Axillary Abscess: Definition, Symptoms, Causes, Treatment and Overview

These bumps are a way for the body to try to heal itself from infection.

An abscess (also known as a boil) is caused by an infection of a hair follicle or sebaceous gland.

The infection, which usually affects Staphylococcus aureus bacteria, collects in the follicle in the form of pus and dead skin. The area will turn red and swell, slowly growing as more pus collects within the lesion.

While unsightly and uncomfortable, most boils are not life threatening and can open and drain on their own within two weeks. See your doctor if the abscess under your arm proliferates or does not improve within two weeks.

Your boil may have to be forced surgically (cut open by cutting a small incision).

Symptoms of an axillary abscess

A boil forms when a bacterial infection occurs within a hair follicle, most commonly a staph infection. The disease affects the hair follicle and the tissue around it.

The bacterial infection causes a hollow space around the follicle that fills with pus. If the disease area increases around the hair follicle, the abscess will grow.


Symptoms of a boil include:

  • Red and pink bump.
  • Pain in or around the lump.
  • Yellow pus is showing through the skin.
  • Itch.
  • Ardor.

Several interconnected boils are called carbuncles. A carbuncle is a large area of ​​infection under the skin.

Infections result in a group of boils that appear as an enormous lump on the skin’s surface.

What Causes an Axillary Abscess?

Boils under the arm occur when a hair follicle becomes infected. This can occur due to:

Excessive sweating

If you sweat more than usual due to the weather or physical activity, but you don’t clean yourself properly, you may be more susceptible to infections like boils.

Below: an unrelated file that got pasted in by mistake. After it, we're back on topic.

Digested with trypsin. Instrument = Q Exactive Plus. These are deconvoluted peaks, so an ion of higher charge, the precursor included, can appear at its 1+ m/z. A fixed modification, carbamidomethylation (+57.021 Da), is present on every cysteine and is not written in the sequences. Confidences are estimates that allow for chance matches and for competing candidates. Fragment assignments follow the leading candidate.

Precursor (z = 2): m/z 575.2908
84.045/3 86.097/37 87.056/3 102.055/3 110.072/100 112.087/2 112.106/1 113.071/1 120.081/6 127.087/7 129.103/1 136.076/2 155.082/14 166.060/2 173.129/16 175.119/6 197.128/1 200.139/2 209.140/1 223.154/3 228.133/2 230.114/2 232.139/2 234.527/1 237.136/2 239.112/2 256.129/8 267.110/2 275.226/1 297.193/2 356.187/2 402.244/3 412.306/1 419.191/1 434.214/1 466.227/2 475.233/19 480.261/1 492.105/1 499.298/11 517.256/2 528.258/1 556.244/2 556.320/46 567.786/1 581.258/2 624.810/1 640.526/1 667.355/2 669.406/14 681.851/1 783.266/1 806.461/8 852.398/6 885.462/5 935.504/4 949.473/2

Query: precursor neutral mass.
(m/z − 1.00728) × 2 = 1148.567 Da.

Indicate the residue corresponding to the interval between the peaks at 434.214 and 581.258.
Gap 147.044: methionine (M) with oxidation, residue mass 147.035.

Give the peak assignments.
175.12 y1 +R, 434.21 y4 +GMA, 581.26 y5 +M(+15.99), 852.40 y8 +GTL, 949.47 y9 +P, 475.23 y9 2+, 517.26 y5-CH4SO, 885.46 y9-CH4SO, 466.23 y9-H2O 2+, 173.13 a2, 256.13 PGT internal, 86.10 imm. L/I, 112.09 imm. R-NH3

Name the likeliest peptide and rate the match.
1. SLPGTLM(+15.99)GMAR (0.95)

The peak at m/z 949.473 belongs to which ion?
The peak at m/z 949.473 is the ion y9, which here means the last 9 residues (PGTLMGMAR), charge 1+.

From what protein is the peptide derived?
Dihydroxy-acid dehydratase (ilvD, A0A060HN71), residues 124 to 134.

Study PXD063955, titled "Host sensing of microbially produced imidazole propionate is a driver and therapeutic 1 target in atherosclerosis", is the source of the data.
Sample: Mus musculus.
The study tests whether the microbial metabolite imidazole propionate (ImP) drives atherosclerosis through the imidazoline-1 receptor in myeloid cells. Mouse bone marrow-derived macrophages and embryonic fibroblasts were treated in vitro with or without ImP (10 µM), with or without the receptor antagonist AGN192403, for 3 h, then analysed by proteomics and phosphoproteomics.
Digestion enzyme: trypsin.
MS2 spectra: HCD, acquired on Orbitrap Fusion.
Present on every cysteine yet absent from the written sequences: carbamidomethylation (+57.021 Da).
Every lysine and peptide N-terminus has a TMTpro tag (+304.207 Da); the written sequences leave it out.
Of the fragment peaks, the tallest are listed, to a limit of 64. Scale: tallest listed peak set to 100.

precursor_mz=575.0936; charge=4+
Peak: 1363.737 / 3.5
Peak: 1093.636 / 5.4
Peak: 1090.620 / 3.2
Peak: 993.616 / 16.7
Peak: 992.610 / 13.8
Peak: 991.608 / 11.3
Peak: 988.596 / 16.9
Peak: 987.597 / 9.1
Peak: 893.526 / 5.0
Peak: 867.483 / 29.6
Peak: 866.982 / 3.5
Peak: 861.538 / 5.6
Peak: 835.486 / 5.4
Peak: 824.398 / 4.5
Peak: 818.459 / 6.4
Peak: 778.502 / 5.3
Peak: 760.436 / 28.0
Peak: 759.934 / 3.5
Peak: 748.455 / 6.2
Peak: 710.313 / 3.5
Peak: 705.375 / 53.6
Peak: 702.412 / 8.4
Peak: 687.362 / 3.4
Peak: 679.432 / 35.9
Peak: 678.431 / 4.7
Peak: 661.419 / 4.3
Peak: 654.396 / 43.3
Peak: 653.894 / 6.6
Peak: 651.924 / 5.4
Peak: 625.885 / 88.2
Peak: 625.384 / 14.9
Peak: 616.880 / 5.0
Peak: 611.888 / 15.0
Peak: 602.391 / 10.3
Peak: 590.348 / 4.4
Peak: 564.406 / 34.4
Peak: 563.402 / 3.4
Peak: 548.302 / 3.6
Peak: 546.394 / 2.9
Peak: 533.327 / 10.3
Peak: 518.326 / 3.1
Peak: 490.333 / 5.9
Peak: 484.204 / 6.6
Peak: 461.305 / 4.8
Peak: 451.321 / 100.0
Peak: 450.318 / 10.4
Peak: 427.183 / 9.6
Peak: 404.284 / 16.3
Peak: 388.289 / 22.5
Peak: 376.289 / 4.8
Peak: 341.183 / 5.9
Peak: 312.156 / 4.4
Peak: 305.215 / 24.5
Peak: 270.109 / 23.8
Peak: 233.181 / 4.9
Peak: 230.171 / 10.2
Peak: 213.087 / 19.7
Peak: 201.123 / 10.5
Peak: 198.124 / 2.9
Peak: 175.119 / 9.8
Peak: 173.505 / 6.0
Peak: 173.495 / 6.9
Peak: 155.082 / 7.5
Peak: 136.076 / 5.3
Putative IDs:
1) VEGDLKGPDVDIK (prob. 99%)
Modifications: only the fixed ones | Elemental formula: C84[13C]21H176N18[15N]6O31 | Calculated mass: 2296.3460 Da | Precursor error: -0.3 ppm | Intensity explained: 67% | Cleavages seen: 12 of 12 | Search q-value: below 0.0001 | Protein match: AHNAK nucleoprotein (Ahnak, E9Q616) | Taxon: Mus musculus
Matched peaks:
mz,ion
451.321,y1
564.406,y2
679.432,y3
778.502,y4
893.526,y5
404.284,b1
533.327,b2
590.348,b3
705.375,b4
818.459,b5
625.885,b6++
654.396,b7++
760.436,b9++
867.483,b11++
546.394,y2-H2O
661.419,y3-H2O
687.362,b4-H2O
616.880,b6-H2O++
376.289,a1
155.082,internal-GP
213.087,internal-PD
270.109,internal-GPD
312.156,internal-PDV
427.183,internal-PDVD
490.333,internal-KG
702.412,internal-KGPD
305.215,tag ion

Shaved off

Your armpit is a place where sweat and dead skin can accumulate. If you shave your armpits frequently, you may have a higher chance of getting a bacterial infection in your armpit.

When you shave, you may be accidentally creating openings in the skin under your arms that can allow easier access for bacteria.

Poor hygiene

If you don’t wash under your arms regularly, dead skin can build up, contributing to the development of boils or pimples.

Weak immune system

If you have a weak immune system, your body may be less able to fight a bacterial infection. Boils are also more common if you have diabetes mellitus, cancer, eczema, or allergies.

Treatment of axillary abscesses

Do not touch, pop, or squeeze the abscess. Among other negative results, draining the spot can cause the infection to spread.

Also, squeezing the abscess can allow other bacteria to enter the injury on your hands or fingers.

To help your abscess heal:

  • Use antibacterial soap to clean the area.
  • Apply warm, wet compresses to the area several times a day.
  • Don’t try to pop the abscess.

If your abscess does not go away after two weeks, you should receive treatment from a medical provider. Your doctor may cut off the boil to drain the pus.

Antibiotics may also be prescribed to cure the underlying infection.

Is it an abscess or a pimple?

You may be wondering if the bump on the skin under your arm is an abscess or a pimple. An infection of a sebaceous gland characterizes a spot.

This gland is closer to the top layer of the skin (epidermis) than a hair follicle. If a pimple does arise, it is likely smaller than an abscess.

An abscess is an infection of the hair follicle found more profound in the second layer of the skin (dermis), closer to the fatty tissue under the skin. The disease then pushes into the top layer of the skin, creating an enormous lump.


While painful, underarm boils are not usually a cause for concern. The abscess will probably get better or heal in two weeks.

If the abscess gets more considerable, if it stays in for more than two weeks, or if you have a fever or severe pain, talk to your doctor. You may need an antibiotic prescription, or your doctor may open and drain your abscess.